Race and Democracy in the Americas
Race and Democracy in the Americas examines dimensions of the comparative dynamics of race and ethnicity, with a directed focus on the Americas, most particularly Brazil and the United States. Brazil and the United States are two countries in the Americas that have been major hosts for the African diaspora. Both countries experienced prolonged enslavement of Africans and both now claim to be beacons of democracy for much of the developing world. Both Afro-Brazilians and African Americans have fielded major liberation movements against racism and oppression yet both groups continue to experience considerable residual racial discrimination and displacement. Brazil and the U.S. remain racialized societies though both officially purport to be otherwise.
The chapters of this volume illuminate a common search for understanding how race operates in societies generally, and how shapes life opportunities for African Americans and Afro-Brazilians, both oppressed by this most detrimental social construction. The project that fueled this volume represented a rare opportunity for collaboration between Afro-Brazilian scholars and their African American counterparts.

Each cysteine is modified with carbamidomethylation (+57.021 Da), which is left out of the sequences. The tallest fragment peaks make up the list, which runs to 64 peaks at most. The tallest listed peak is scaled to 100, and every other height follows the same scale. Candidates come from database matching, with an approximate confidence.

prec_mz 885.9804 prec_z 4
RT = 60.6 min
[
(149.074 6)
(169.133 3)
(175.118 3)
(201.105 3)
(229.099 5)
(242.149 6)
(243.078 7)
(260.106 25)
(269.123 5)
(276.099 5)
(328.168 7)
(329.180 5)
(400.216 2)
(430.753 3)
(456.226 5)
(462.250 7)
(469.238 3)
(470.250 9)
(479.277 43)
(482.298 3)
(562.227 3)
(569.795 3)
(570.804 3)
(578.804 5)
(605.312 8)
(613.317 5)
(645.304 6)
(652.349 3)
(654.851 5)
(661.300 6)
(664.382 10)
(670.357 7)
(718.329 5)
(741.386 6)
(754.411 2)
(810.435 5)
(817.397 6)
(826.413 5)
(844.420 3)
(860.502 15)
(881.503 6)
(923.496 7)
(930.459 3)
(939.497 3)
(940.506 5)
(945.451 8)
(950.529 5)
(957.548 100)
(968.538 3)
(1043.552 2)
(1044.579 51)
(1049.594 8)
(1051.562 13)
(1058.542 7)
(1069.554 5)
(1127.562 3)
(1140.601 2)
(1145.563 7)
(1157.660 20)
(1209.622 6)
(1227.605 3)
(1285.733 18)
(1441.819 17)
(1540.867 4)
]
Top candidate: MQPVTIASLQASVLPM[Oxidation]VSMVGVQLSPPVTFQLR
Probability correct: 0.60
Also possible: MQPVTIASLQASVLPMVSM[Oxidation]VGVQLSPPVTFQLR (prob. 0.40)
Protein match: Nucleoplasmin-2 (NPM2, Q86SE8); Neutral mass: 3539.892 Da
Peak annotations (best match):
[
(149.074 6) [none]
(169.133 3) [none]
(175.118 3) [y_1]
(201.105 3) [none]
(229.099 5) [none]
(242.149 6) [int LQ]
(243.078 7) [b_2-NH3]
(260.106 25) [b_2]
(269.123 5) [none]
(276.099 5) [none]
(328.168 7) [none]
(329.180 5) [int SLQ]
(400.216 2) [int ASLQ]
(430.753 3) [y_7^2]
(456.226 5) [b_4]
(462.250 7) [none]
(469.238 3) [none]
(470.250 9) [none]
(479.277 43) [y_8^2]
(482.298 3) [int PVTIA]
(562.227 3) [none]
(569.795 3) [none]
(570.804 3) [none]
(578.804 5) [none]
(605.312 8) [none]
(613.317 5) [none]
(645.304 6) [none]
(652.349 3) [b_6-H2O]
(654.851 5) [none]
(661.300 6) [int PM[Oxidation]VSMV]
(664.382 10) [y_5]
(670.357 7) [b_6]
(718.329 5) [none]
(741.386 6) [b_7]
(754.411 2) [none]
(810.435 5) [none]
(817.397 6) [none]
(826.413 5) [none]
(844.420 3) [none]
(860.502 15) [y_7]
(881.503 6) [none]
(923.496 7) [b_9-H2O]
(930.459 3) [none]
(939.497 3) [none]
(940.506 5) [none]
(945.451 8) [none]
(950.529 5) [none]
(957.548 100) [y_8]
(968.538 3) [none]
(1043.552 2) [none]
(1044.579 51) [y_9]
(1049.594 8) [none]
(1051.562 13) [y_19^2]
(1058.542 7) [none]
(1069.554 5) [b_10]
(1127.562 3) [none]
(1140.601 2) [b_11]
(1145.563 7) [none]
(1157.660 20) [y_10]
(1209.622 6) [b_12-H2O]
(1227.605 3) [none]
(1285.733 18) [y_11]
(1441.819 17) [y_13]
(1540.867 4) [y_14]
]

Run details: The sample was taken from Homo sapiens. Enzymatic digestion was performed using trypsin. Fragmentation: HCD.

This volume offers a passionate conversation between colleagues who have endured common sociopolitical and cultural struggles, but who have only belatedly been able to meet and connect as individuals. Both groups share identities as scholars and activists, for neither identity alone is sufficient to nourish the longings of their hearts nor of their consciences. This volume also represents an all too rare opportunity to give voice and expression to the work of Afro-Brazilian scholars.
Volume 9 of the National Political Science Review also carries a special tribute to Mack Henry Jones, a senior black political scientist retiring from Atlanta University and honors Jones's legacy and continues his quest for understanding the nature and intricacies of oppression and possible paths to liberation. This essential work will be of particular interest to ethnic studies specialists, African American studies scholars, political scientists, historians, and sociologists.